Re-establish TFS source control bindings

I have about a dozen Visual Studio 2010 projects I've been working on that are versioned in a TFS repository. Recently I went on a vacation and upgraded my computer's OS to Windows 7 64 bit.

I've reinstalled Visual Studio, and I can connect to my Team Foundation Server and see my projects...only my bindings aren't working correctly. Most of the time none of my files seem to be under source control, but in a couple of projects my source control bindings are OK in the root folder, but not working in subfolders off the project root.

I've tried undoing the binding, opening from source control, and deleting the folder and doing a get latest version. None of these has fixed the problem.

Any thoughts on restoring my bindings?

UPDATE

After poking around I can see there seems to be an extra folder in the path of my "invalid" projects...I've got no idea how it got in there, but this seems to be throwing off my mappings.

Answers


You say you've tried undoing the binding, but have you tried rebinding back to source control?

In Visual Studio:

  • Open a solution with the problem
  • Choose the solution in Solution Explorer
  • Pick File->Source Control->Change Source Control Visual Studio 2013/2015: File->Source Control->Advanced->Change Source Control
  • Unbind any projects that are bound but not working correctly.
  • Bind all projects that are now unbound.

When you have an invalid binding and unbinding/binding a project doesn't work, try the following:

  1. Unbind project in Change Source Control
  2. Unload project in Solution Explorer (For a website-project 'unload project' is not in the context-menu but in the 'Website' menu)
  3. Reload project in Solution Explorer

Works for me all the time...


I agree with Joel - usually unbinding and rebinding fixes it.

However, if rebinding doesn't work, you might try editing the solution files directly. I have seen instances where TFS bindings are in the solution file twice and appear to be inaccurate for whatever reason - They may have the wrong number of projects and projects that are set to nothing but still listed in the solution file.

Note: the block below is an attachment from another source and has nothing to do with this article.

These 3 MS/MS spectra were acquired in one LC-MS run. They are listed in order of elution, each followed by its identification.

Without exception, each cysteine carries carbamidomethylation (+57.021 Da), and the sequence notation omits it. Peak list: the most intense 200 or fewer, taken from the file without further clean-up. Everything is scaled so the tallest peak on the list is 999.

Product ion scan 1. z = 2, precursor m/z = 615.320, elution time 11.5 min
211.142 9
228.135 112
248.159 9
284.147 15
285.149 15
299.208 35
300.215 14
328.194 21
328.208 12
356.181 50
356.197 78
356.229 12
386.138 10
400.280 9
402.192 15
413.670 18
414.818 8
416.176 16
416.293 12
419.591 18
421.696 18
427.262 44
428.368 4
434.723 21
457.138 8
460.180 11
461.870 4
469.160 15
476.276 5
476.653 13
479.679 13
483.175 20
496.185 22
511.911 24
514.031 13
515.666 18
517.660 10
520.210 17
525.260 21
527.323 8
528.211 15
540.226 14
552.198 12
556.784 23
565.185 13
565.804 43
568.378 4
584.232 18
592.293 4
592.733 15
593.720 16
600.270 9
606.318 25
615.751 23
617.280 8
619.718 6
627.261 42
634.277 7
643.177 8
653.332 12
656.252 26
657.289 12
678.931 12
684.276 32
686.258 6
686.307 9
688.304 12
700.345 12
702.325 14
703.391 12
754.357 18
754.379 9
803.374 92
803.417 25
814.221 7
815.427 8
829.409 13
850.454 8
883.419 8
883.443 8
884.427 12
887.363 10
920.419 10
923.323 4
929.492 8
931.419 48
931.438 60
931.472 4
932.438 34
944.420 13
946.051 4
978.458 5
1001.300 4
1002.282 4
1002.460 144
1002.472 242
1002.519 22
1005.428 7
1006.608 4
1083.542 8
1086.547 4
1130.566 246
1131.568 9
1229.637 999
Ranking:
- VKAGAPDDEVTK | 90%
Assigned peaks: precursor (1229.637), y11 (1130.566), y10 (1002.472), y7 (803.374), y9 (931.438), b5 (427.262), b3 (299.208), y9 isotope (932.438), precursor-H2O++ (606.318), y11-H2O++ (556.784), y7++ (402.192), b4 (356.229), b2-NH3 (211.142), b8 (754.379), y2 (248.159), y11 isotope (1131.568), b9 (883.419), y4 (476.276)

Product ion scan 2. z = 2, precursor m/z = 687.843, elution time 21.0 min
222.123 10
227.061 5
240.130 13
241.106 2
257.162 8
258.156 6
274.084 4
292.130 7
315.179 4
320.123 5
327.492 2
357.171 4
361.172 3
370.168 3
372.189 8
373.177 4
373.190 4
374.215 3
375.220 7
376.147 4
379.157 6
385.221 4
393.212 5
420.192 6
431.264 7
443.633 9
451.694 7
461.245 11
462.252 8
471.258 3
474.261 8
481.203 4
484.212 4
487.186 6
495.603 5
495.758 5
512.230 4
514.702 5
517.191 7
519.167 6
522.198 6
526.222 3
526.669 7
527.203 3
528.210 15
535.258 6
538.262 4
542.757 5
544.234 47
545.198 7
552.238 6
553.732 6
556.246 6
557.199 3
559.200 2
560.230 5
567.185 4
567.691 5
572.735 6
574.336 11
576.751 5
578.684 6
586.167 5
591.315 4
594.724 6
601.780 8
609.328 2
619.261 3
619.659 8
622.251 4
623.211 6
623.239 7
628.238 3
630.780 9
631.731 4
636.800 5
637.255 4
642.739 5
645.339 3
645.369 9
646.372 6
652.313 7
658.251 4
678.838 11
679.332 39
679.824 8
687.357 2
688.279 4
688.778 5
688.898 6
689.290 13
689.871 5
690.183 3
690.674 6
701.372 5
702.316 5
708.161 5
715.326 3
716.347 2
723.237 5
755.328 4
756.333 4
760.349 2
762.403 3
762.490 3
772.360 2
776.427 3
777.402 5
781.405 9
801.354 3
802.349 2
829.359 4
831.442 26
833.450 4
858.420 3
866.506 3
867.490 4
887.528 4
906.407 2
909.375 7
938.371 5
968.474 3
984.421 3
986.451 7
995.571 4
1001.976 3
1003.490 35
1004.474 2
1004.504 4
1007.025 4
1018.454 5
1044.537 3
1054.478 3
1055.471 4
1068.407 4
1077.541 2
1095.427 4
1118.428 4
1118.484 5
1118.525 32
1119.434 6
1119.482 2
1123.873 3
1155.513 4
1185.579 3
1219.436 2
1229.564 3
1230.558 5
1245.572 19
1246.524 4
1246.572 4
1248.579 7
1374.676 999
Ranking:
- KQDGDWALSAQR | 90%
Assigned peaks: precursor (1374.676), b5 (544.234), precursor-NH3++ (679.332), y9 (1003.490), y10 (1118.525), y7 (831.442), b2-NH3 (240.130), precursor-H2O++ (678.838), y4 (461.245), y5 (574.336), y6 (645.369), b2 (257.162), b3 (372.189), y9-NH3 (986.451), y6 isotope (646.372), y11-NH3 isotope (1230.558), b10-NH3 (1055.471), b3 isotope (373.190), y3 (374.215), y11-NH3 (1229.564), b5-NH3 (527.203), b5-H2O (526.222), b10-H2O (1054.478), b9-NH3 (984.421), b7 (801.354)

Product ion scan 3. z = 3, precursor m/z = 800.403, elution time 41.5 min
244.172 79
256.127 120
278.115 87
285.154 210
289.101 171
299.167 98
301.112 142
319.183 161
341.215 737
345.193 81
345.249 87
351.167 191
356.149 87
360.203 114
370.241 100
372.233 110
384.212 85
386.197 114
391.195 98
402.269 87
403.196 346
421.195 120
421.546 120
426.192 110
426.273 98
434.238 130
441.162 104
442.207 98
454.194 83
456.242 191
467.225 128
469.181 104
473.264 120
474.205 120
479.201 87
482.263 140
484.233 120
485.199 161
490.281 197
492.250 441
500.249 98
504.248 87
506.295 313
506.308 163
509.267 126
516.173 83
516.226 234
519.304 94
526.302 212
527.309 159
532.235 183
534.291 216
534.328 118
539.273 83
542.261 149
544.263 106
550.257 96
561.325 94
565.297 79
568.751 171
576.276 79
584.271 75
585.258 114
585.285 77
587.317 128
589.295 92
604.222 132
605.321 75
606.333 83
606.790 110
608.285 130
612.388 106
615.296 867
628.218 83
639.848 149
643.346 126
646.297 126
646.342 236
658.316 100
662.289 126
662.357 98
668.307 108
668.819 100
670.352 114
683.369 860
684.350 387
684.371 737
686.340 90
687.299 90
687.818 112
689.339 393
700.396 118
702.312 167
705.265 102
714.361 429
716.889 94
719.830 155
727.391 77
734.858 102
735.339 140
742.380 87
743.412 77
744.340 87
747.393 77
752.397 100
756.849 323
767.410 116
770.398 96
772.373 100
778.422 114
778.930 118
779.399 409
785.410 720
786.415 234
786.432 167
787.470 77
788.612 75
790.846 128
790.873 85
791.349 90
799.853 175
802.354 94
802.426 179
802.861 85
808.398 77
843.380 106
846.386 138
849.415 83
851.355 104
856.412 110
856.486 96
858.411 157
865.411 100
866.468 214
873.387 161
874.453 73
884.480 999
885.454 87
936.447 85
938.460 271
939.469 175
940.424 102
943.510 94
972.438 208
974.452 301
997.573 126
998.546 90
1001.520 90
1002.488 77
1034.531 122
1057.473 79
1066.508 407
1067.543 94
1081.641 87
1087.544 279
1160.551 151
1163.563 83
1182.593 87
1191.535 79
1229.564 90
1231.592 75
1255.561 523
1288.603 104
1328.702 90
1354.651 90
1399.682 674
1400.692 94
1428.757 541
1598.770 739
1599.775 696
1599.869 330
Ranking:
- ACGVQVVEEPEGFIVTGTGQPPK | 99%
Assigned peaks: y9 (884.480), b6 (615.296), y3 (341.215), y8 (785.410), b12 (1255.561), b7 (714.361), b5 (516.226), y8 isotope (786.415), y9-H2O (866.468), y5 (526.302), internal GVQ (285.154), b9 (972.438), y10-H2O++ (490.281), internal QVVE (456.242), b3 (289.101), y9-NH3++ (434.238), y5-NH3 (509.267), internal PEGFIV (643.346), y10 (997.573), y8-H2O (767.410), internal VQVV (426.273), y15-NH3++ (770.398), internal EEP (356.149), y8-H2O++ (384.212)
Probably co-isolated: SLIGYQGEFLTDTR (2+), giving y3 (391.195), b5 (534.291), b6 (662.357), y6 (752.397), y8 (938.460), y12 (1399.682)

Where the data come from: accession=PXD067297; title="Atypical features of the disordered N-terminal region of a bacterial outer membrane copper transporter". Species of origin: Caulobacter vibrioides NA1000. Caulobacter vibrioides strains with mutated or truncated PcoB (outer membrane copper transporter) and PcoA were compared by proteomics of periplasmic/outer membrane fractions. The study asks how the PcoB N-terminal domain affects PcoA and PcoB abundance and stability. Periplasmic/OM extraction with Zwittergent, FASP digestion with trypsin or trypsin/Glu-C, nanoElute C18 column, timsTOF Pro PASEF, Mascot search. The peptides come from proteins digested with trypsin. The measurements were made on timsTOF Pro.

When this happens (pretty rare) I edit the files and make them the way that they should be. For example, I will delete out the 2nd set of TFS bindings (GlobalSection(TeamFoundationVersionControl) or fix any other discrepancies that I see. Then I reload the solution and that normally fixes the problem. I would definitely only use that fix as a last resort though.


I saw this problem the first time I opened an existing (and previously working) solution in a newly installed Visual Studio, with a newly made Workspace.

Unbinding and rebinding didn't fix the problem for me. But it went away when I did a Get Latest Version. TFS showed the files as conflicted, and I resolved the conflicts by overriding the local copy. The previously invalid bindings were then shown as valid.


When I renamed my solution, I ran into this error as well. I tried all of the above and it did not resolve the situation.

Actual Solution for me was to edit the Build Definition with the new Solution Name

  1. My Builds > Right Click the Build Definition > Edit my Build Definition > Process
  2. Note that "1. Required > Solution to build" is referencing the old Soluton name.
  3. Click the "..." beside the "Solution to Build",
  4. Find your new solution. Click it
  5. Save the Build Definition
  6. Rebuild

Had exactly the same issue but then within visual studio 2017.

Unbinding and rebinding didn't work for me. In then end I solved it by unbinding all the projects in the soluting + the solution file itself and thereafter doing a 'Get Latest Version' for the entire branch. This resulted in a series of conflicts: 'A non version controlled file or writable file by the same name already exists locally'. Resolved those errors by choosing the 'Overwrite Local Filer or Folder Option' Finally this solved it for me


Make sure that you solution is already added to source control: File > Source Control > Add Solution to Source Control.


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